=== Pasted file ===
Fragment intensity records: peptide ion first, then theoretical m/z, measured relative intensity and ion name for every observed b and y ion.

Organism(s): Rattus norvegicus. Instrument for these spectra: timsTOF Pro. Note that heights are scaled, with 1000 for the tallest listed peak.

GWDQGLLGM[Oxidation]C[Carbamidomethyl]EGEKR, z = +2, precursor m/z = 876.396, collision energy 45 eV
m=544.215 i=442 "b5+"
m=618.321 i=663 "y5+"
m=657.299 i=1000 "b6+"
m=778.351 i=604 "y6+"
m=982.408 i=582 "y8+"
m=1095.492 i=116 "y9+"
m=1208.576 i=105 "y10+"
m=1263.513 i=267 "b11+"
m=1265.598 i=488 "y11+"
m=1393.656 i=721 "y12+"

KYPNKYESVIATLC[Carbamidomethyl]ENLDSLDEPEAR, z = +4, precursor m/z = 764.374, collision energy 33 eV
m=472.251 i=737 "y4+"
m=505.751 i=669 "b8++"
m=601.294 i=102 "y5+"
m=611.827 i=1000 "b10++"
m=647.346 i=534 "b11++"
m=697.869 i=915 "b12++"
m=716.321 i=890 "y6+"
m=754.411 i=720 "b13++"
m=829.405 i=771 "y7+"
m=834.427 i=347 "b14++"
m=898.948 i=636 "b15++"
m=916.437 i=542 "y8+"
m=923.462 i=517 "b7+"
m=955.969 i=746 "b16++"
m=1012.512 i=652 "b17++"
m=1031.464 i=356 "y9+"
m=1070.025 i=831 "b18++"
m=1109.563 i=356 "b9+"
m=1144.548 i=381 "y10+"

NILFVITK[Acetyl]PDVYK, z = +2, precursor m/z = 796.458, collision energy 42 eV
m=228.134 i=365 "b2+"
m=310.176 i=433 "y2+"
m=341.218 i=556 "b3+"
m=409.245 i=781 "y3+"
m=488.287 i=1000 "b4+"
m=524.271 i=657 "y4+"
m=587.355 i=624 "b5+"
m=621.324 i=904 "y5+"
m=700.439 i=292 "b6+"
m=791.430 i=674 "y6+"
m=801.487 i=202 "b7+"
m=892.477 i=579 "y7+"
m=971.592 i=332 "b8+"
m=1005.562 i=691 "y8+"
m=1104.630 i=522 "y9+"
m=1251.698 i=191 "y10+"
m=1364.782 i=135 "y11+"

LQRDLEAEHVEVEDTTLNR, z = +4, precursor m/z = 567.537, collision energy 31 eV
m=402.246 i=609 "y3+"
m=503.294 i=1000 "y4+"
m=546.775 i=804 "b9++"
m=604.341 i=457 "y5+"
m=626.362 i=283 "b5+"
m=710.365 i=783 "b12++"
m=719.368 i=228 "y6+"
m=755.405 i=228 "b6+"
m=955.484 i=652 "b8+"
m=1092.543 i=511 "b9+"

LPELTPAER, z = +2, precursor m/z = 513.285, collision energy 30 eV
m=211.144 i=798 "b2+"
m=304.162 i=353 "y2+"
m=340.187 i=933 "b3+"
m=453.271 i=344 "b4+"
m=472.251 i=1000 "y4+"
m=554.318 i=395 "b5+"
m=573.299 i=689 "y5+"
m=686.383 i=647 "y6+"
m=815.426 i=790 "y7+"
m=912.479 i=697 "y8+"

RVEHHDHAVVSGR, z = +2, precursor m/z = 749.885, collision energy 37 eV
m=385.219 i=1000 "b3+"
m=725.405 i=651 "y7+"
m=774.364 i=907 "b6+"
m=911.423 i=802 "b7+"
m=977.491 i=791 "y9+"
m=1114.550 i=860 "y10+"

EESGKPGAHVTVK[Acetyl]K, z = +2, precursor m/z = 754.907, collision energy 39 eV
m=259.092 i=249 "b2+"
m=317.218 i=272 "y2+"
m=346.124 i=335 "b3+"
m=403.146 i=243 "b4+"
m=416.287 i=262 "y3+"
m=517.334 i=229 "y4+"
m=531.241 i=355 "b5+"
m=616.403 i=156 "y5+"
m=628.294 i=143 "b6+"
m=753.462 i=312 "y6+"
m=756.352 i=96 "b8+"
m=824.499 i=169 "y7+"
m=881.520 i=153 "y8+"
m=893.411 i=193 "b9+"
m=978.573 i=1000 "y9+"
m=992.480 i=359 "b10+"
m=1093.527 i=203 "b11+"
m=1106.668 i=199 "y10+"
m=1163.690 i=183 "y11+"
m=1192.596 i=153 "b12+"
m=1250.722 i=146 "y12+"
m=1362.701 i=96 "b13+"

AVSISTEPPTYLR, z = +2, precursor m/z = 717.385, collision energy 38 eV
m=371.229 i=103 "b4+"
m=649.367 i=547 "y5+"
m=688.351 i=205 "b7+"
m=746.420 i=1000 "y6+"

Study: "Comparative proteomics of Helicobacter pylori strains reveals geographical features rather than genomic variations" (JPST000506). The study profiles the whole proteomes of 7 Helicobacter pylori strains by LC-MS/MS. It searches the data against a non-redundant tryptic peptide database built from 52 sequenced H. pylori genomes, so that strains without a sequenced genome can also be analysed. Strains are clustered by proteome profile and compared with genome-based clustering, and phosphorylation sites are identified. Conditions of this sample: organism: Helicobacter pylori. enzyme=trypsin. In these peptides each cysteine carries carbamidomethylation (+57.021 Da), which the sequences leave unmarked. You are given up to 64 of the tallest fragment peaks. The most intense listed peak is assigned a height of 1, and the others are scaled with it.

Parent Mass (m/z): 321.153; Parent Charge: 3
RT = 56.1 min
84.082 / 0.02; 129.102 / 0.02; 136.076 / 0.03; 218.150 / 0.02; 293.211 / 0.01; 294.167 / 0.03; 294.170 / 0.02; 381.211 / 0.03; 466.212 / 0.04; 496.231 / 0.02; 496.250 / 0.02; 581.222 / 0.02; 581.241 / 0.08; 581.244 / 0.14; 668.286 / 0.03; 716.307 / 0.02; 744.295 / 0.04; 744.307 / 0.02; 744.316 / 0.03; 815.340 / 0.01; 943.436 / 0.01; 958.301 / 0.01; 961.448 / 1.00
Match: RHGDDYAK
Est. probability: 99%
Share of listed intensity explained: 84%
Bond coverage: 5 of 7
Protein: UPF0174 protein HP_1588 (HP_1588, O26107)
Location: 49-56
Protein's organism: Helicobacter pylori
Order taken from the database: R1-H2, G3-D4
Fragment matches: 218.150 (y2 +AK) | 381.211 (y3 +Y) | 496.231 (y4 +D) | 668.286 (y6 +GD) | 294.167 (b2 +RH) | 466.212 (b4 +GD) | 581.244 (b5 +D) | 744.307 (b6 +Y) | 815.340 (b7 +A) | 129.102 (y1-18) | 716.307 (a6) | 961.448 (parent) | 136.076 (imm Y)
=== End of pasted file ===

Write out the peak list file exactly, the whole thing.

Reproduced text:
Fragment intensity records: peptide ion first, then theoretical m/z, measured relative intensity and ion name for every observed b and y ion.

Organism(s): Rattus norvegicus. Instrument for these spectra: timsTOF Pro. Note that heights are scaled, with 1000 for the tallest listed peak.

GWDQGLLGM[Oxidation]C[Carbamidomethyl]EGEKR, z = +2, precursor m/z = 876.396, collision energy 45 eV
m=544.215 i=442 "b5+"
m=618.321 i=663 "y5+"
m=657.299 i=1000 "b6+"
m=778.351 i=604 "y6+"
m=982.408 i=582 "y8+"
m=1095.492 i=116 "y9+"
m=1208.576 i=105 "y10+"
m=1263.513 i=267 "b11+"
m=1265.598 i=488 "y11+"
m=1393.656 i=721 "y12+"

KYPNKYESVIATLC[Carbamidomethyl]ENLDSLDEPEAR, z = +4, precursor m/z = 764.374, collision energy 33 eV
m=472.251 i=737 "y4+"
m=505.751 i=669 "b8++"
m=601.294 i=102 "y5+"
m=611.827 i=1000 "b10++"
m=647.346 i=534 "b11++"
m=697.869 i=915 "b12++"
m=716.321 i=890 "y6+"
m=754.411 i=720 "b13++"
m=829.405 i=771 "y7+"
m=834.427 i=347 "b14++"
m=898.948 i=636 "b15++"
m=916.437 i=542 "y8+"
m=923.462 i=517 "b7+"
m=955.969 i=746 "b16++"
m=1012.512 i=652 "b17++"
m=1031.464 i=356 "y9+"
m=1070.025 i=831 "b18++"
m=1109.563 i=356 "b9+"
m=1144.548 i=381 "y10+"

NILFVITK[Acetyl]PDVYK, z = +2, precursor m/z = 796.458, collision energy 42 eV
m=228.134 i=365 "b2+"
m=310.176 i=433 "y2+"
m=341.218 i=556 "b3+"
m=409.245 i=781 "y3+"
m=488.287 i=1000 "b4+"
m=524.271 i=657 "y4+"
m=587.355 i=624 "b5+"
m=621.324 i=904 "y5+"
m=700.439 i=292 "b6+"
m=791.430 i=674 "y6+"
m=801.487 i=202 "b7+"
m=892.477 i=579 "y7+"
m=971.592 i=332 "b8+"
m=1005.562 i=691 "y8+"
m=1104.630 i=522 "y9+"
m=1251.698 i=191 "y10+"
m=1364.782 i=135 "y11+"

LQRDLEAEHVEVEDTTLNR, z = +4, precursor m/z = 567.537, collision energy 31 eV
m=402.246 i=609 "y3+"
m=503.294 i=1000 "y4+"
m=546.775 i=804 "b9++"
m=604.341 i=457 "y5+"
m=626.362 i=283 "b5+"
m=710.365 i=783 "b12++"
m=719.368 i=228 "y6+"
m=755.405 i=228 "b6+"
m=955.484 i=652 "b8+"
m=1092.543 i=511 "b9+"

LPELTPAER, z = +2, precursor m/z = 513.285, collision energy 30 eV
m=211.144 i=798 "b2+"
m=304.162 i=353 "y2+"
m=340.187 i=933 "b3+"
m=453.271 i=344 "b4+"
m=472.251 i=1000 "y4+"
m=554.318 i=395 "b5+"
m=573.299 i=689 "y5+"
m=686.383 i=647 "y6+"
m=815.426 i=790 "y7+"
m=912.479 i=697 "y8+"

RVEHHDHAVVSGR, z = +2, precursor m/z = 749.885, collision energy 37 eV
m=385.219 i=1000 "b3+"
m=725.405 i=651 "y7+"
m=774.364 i=907 "b6+"
m=911.423 i=802 "b7+"
m=977.491 i=791 "y9+"
m=1114.550 i=860 "y10+"

EESGKPGAHVTVK[Acetyl]K, z = +2, precursor m/z = 754.907, collision energy 39 eV
m=259.092 i=249 "b2+"
m=317.218 i=272 "y2+"
m=346.124 i=335 "b3+"
m=403.146 i=243 "b4+"
m=416.287 i=262 "y3+"
m=517.334 i=229 "y4+"
m=531.241 i=355 "b5+"
m=616.403 i=156 "y5+"
m=628.294 i=143 "b6+"
m=753.462 i=312 "y6+"
m=756.352 i=96 "b8+"
m=824.499 i=169 "y7+"
m=881.520 i=153 "y8+"
m=893.411 i=193 "b9+"
m=978.573 i=1000 "y9+"
m=992.480 i=359 "b10+"
m=1093.527 i=203 "b11+"
m=1106.668 i=199 "y10+"
m=1163.690 i=183 "y11+"
m=1192.596 i=153 "b12+"
m=1250.722 i=146 "y12+"
m=1362.701 i=96 "b13+"

AVSISTEPPTYLR, z = +2, precursor m/z = 717.385, collision energy 38 eV
m=371.229 i=103 "b4+"
m=649.367 i=547 "y5+"
m=688.351 i=205 "b7+"
m=746.420 i=1000 "y6+"

Study: "Comparative proteomics of Helicobacter pylori strains reveals geographical features rather than genomic variations" (JPST000506). The study profiles the whole proteomes of 7 Helicobacter pylori strains by LC-MS/MS. It searches the data against a non-redundant tryptic peptide database built from 52 sequenced H. pylori genomes, so that strains without a sequenced genome can also be analysed. Strains are clustered by proteome profile and compared with genome-based clustering, and phosphorylation sites are identified. Conditions of this sample: organism: Helicobacter pylori. enzyme=trypsin. In these peptides each cysteine carries carbamidomethylation (+57.021 Da), which the sequences leave unmarked. You are given up to 64 of the tallest fragment peaks. The most intense listed peak is assigned a height of 1, and the others are scaled with it.

Parent Mass (m/z): 321.153; Parent Charge: 3
RT = 56.1 min
84.082 / 0.02; 129.102 / 0.02; 136.076 / 0.03; 218.150 / 0.02; 293.211 / 0.01; 294.167 / 0.03; 294.170 / 0.02; 381.211 / 0.03; 466.212 / 0.04; 496.231 / 0.02; 496.250 / 0.02; 581.222 / 0.02; 581.241 / 0.08; 581.244 / 0.14; 668.286 / 0.03; 716.307 / 0.02; 744.295 / 0.04; 744.307 / 0.02; 744.316 / 0.03; 815.340 / 0.01; 943.436 / 0.01; 958.301 / 0.01; 961.448 / 1.00
Match: RHGDDYAK
Est. probability: 99%
Share of listed intensity explained: 84%
Bond coverage: 5 of 7
Protein: UPF0174 protein HP_1588 (HP_1588, O26107)
Location: 49-56
Protein's organism: Helicobacter pylori
Order taken from the database: R1-H2, G3-D4
Fragment matches: 218.150 (y2 +AK) | 381.211 (y3 +Y) | 496.231 (y4 +D) | 668.286 (y6 +GD) | 294.167 (b2 +RH) | 466.212 (b4 +GD) | 581.244 (b5 +D) | 744.307 (b6 +Y) | 815.340 (b7 +A) | 129.102 (y1-18) | 716.307 (a6) | 961.448 (parent) | 136.076 (imm Y)